The Life and Legacy of Stephen Sondheim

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As 2021 comes to a close, there has been no shortage to a loss of artistic talent over this year. Few of those lost, however, have had a career as long and complex as American composer and lyricist Stephen Sondheim. The songwriter passed away at 91 on Dec. 2 in his home in Roxbury, Connecticut.

Sondheim is credited with being one of the major forces that have kept Broadway and musical theater alive throughout the 20th century. The New York native studied the piano and organ as a child and wrote a musical at the age of 15. After graduating from Williams College in 1950, where he was awarded the Hutchison Prize for composition, Sondheim studied with composer Milton Babbit in New York City. 

Sondheim transitioned from a script-writer to a lyricist in the early 1950s. His first major success was as a lyricist for Leonard Bernstein’s “West Side Story.” To date, the musical has made one of the biggest impacts in the world of musical theater, especially at a time when its themes of immigration, gang violence, racial tension and altercations with police were considered to be more taboo. The most recent movie adaptation of the musical is directed by Steven Spielberg and is set to hit theaters on Dec. 10, 2021.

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The Broadway giant went on to work on shows such as “Gypsy” (1959), “Company” (1972), “Sweeney Todd: The Demon Barber of Fleet Street” (1979; film 2007), “Sunday in the Park with George” (1984), “Into the Woods” (1987; film 2014) and many more.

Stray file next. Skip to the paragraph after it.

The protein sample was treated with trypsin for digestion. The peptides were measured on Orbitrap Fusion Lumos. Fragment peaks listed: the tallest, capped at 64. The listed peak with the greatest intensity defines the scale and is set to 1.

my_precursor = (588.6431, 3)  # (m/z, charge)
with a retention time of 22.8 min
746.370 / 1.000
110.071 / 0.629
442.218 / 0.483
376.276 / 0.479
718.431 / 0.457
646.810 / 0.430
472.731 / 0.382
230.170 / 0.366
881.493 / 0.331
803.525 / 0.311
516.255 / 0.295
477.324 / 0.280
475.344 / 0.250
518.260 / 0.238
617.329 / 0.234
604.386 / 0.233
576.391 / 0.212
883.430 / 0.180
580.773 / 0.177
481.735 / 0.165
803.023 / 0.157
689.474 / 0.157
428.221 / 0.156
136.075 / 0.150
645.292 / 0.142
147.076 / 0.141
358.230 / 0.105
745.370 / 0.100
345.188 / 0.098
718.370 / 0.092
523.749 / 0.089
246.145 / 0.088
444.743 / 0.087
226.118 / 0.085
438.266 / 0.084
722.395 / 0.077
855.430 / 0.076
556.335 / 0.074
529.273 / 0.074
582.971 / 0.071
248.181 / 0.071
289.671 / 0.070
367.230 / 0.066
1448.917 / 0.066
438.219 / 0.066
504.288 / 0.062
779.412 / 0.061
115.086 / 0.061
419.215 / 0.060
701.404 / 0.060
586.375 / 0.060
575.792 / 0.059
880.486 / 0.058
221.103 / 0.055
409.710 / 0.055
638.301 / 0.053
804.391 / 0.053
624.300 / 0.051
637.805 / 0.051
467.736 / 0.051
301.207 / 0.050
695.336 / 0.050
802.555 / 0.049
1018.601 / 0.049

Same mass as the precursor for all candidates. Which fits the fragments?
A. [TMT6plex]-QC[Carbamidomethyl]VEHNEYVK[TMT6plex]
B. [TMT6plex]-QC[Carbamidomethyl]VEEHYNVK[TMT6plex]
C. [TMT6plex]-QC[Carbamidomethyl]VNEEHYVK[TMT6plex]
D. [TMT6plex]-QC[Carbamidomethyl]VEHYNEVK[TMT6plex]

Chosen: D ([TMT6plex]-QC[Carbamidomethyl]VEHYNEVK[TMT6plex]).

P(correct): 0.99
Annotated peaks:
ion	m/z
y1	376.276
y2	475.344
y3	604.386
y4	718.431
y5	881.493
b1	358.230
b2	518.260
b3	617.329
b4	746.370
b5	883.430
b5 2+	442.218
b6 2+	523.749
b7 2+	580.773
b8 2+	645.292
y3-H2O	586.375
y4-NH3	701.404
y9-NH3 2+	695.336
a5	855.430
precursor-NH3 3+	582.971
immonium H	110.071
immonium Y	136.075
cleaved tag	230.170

Sondheim’s work has hit everything thematically from being candy-sweet to downright dark and unnerving. His work, whether critiqued or praised for its camp, has gone on to win countless awards and accolades including a Pulitzer Prize (1985), eight Tony Awards, a 2008 Lifetime Achievement award for his work on Broadway, an Academy Award, eight Grammy Awards and the 2011 Olivier Special Award.

In 2015, Sondheim was even awarded the Presidential Medal of Freedom.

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When asked about revivals of his shows he’d like to see next, Sondheim told The New York Times, “What would I like to see again that I haven’t seen in a while? I’d have to think about it, because an awful lot of the shows I’ve been a writer of have been done in the last few years.” He added, “I’ve been lucky. I’ve had good revivals of the shows that I like.”

The world of musical theater has certainly been lucky to have known the genius of Stephen Sondheim.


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